Christian told me during a video call interview afterwards for this piece that he always had an affinity for knowledge and that his strongest trivia subjects are history and geography. Though Jack, Brendan and I all ended our 2021 Jeopardy run in December, Christian got a callback to another round of auditions. This follow-up audition involved speaking to casting directors and playing a mock game with the clue board. He passed the selection criteria and was told that he’s in the contestant pool for this year’s College Tournament, but that it’s not a guarantee that he’ll be selected to be on TV. Because California’s COVID-19-related travel rules complicate casting, this year’s College Jeopardy schedule has not yet been announced.
The Jeopardy! College Championship has occurred nearly every season since 1989, save 2018 and 2020. Undergraduates from across the nation travel from their college campuses to the bright lights of Burbank Studios in Los Angeles to compete for glory and cash prizes, some as much as $100,000. U-M students are no different; of the 450 contestants in the College Tournament’s history, nine have been from the University of Michigan.
Jeopardy describes this talented group of contestants as “the country’s most studious students” who are about to take the most important test of their lives. Though contestants certainly prove themselves as bright, not all would agree they’re among the “most studious students.” Social studies teacher Craig Barker, who won the 1997 Tournament of Champions as a freshman and became the most storied College Jeopardy contestant in U-M history, didn’t immediately succeed in college-level classes. He told me over the phone that around the same time he was dominating the Jeopardy tournament, he was achieving measly grades in Econ 101. A tour de force game show performance doesn’t mean that a student doesn’t experience the classic challenges of college. Jeopardy contestants, they’re just like us!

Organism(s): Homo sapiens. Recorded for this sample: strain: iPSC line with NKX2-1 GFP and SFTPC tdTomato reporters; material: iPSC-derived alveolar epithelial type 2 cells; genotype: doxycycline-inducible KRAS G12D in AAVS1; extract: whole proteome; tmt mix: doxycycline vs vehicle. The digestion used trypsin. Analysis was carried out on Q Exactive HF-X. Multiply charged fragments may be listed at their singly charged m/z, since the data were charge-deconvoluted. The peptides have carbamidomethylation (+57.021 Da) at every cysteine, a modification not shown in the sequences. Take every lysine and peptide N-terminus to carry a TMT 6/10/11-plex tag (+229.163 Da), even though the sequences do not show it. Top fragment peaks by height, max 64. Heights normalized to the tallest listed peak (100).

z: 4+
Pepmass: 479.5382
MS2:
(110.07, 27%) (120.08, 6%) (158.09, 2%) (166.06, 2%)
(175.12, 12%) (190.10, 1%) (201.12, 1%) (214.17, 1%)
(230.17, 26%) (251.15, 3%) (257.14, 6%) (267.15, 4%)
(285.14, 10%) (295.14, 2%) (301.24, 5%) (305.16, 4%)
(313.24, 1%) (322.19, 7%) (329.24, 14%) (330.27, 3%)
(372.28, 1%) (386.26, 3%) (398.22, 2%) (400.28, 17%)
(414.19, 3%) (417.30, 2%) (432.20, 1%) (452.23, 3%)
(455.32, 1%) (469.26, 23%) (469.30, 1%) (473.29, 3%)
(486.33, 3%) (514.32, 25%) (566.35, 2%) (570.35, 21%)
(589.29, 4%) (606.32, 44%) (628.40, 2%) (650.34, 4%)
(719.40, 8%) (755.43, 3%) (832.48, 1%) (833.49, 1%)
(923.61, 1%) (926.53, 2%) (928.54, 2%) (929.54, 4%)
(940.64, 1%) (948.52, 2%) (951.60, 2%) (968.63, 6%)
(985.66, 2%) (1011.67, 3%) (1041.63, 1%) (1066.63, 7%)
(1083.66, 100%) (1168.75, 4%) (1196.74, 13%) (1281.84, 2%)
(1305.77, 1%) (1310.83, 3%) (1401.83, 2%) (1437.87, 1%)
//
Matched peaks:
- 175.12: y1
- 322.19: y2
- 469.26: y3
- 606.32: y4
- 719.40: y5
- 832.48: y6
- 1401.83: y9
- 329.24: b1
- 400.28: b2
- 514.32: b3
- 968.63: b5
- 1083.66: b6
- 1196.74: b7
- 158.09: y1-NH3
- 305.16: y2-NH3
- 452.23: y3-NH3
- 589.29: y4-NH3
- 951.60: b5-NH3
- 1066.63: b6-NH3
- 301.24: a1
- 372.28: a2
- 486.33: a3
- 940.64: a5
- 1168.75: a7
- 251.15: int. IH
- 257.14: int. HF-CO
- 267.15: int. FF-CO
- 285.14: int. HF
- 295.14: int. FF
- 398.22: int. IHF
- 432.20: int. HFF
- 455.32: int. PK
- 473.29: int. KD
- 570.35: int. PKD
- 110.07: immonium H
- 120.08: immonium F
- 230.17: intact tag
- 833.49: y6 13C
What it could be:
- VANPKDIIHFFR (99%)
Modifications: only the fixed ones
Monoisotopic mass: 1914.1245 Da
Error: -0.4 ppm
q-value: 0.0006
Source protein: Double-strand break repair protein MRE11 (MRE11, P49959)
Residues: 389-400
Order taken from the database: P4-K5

Danny Devries, 2008 contestant, answered my call from Jerusalem, where he works as a Foreign Service Officer with the U.S. Department of State. He put forward that Jeopardy doesn’t necessarily select for the most academic of students; rather, the show casts people who are abnormally interested in trivia and confident enough to perform on national TV. Contestants are intelligent, but they also must possess an insatiable curiosity in order to command such a broad range of topics. But of course, College Jeopardy contestants are not just obsessive intellectuals who spend Saturday nights memorizing musty books from the Stacks in Hatcher Graduate Library. They’re humans; they’re college students.
Devries went on to tell me about his hesitation to attend the tournament because it would require missing the Michigan-Ohio State University home football game. It was only when he got mono and saw a dreary weather forecast that he decided to go on the show, though he imagines that “if it had been 55 and sunny, going to the game would have been a no-brainer.”
He ended up winning $10,000 as a quarter-finalist, and he used the money to travel and volunteer abroad. The trip led him to his career in international relations.
“Indirectly, Jeopardy changed my career path,” he stated.
I was curious what other Jeopardy alumni who had gone to the University were up to, and I was surprised by the breadth of their career fields and the extent of their academic success. I was able to get in contact with 2007 competitor Peter Troyan, who never left academia, getting a doctorate in economics from Stanford University. He now works as assistant professor at the University of Virginia where he publishes in journals with erudite titles like “Theoretical Economics.” Other former contestants have found success in the life sciences. 2010’s second runner-up Surya Sabhapathy and 2012 semifinalist Connie Shi have both gotten medical degrees, from the University of Michigan and Harvard University, respectively. Benoy Chacko, who played in 1994, worked as a biochemist before his unexpected death.